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Giants must finally start rewriting recent history of misery


For years, whenever there was a rough patch along the way, Giants fans could always look back and say, with confidence and certainty: “Well, at least this isn’t as bad as it used to be. At least it’s not as bad as the ’60s and the ’70s.” 

For the truest believers, that is shorthand for “1964-80.” Those 17 years haunted Giants fans, 17 straight seasons in which the team failed to make the playoffs, and when its operation became a dyspeptic, dysfunctional calamity. 

“Living through those years, only one word comes to mind,” John Mara told me a few years ago. “Hell.” 

Mara was a kid then, growing up in Westchester County, going off to school at BC, and autumn after autumn was the same thing: some hopeful offseason maneuvering, some optimistic draft picks, maybe a new coach to inject enthusiasm. And by December, 17 awful years in a row, the Giants would be making offseason plans that didn’t include a stop, even a brief one, in the postseason. 

“Fans still have the scars,” said Mara, now the team’s co-owner. “I know I do.” 

It has been John Mara’s special brand of personal torture that he has lately helped oversee precisely the kind of perilous path that filled so many of his own nightmares as a young Giants fan whose own father happened to own the team. 

John Mara
John Mara
Getty Images

It has been that bad. The Giants, since 2012, are only a decade into the darkness — and there was an outlier of an 11-5 season in 2016, a year that more and more feels like a figment of someone’s imagination — but at least during that 17-year drought in the 1960s and 1970s there were regular seasonal spasms of hope. There were a couple of 7-7s. There was a 9-5 and an 8-6. Those all might’ve been mirages, quickly replaced by slapstick. But it was something.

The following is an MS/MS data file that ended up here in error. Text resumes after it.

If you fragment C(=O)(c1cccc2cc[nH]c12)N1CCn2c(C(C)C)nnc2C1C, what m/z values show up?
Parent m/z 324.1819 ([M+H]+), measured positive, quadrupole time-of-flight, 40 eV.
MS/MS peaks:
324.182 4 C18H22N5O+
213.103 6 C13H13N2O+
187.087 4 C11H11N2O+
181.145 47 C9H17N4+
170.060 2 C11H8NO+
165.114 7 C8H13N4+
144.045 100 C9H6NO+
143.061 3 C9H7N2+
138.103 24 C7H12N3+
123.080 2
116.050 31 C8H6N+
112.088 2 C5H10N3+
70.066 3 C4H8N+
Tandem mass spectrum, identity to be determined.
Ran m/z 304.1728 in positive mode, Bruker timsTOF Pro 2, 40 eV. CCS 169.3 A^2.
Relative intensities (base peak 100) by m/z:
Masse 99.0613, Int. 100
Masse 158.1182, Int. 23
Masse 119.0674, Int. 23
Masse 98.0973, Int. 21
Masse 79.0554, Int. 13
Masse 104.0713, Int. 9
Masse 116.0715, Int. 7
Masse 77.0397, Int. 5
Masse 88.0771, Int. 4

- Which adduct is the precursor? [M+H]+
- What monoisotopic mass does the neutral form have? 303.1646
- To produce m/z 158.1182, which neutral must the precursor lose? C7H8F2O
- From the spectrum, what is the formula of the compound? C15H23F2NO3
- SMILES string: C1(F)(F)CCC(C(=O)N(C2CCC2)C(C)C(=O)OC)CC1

These past 10 years … well, they’ve been something, all right, but not anywhere near the same connotation. There has been a three-win seasons, two four-year seasons, a five-win season and two six-win seasons. There has only been one season in which the last game of the year had any relevance, and that was 2020, when the NFC East was so hilariously and historically awful that the Giants’ 6-10 record allowed them an actual shot at the playoffs. 

As tellingly, there have been four coaches during this 10-year reign of badness (five if you include Steve Spaguolo’s four-game cameo in relief of Ben McAdoo in 2017). 

“We need to do better,” Mara said last winter. 

That was when he officially tore up the blueprint and started over, hiring Joe Schoen out of the Bills’ front office to be the new general manager, then watching Schoen hire Brian Daboll off the Buffalo coaching staff to be the head coach. Both men have done well in their first months on the job, lending a clear understanding to what needs to be done here. Schoen had a fine first draft. Daboll seems an instant infusion of life and energy. 

So far, so good. 

Brian Daboll, left, and Joe Schoen
Brian Daboll, left, and Joe Schoen
AP
John Mara, right, introduces Brian Daboll (center, right) and Joe Schoen (center, left)
John Mara, right, introduces Brian Daboll (center, right) and Joe Schoen (center, left)
Charles Wenzelberg/New York Post

Now comes the hard part. Now comes the part at which folks genuinely start to keep score. Look, at the beginning of Joe Judge’s tenure as head coach, it was impossible to find anyone — player, suit, observer — who wasn’t convinced that his outside-the-box methods weren’t colored in genius. Less than a year-and-a-half later, he was a full-blown laughingstock whose firing was seen as almost a mercy killing. 

And the Schoen/Daboll era has an extra impediment in that it will be virtually impossible — and certainly unfair — to use the most obvious measuring stick — wins and losses — to judge their initial progress. The Giants are going to be awful again this year, of that there seems little doubt, even if a weak division might lend a few helpful wins. 

But what we will be looking for is more subtle than wins and losses. We need to see genuine progress. We need to see professionalism, of which there has been shockingly little in recent years. We need to see, once and for all, what Daniel Jones is, if he’s a quarterback around whom you build a future or a placeholder for whoever that may be. 

Even that awful 17-year trudge through the NFL desert met an end once Wellington and Tim Mara agreed to hire George Young. But remember: It even took Young a couple of coaching hires to get that right, and four years to build a legitimate contender. There are no instant fixes, not in the NFL. It does seem, however, that the Giants are back on the right track. 

Now it’s time to learn for sure. Starting now.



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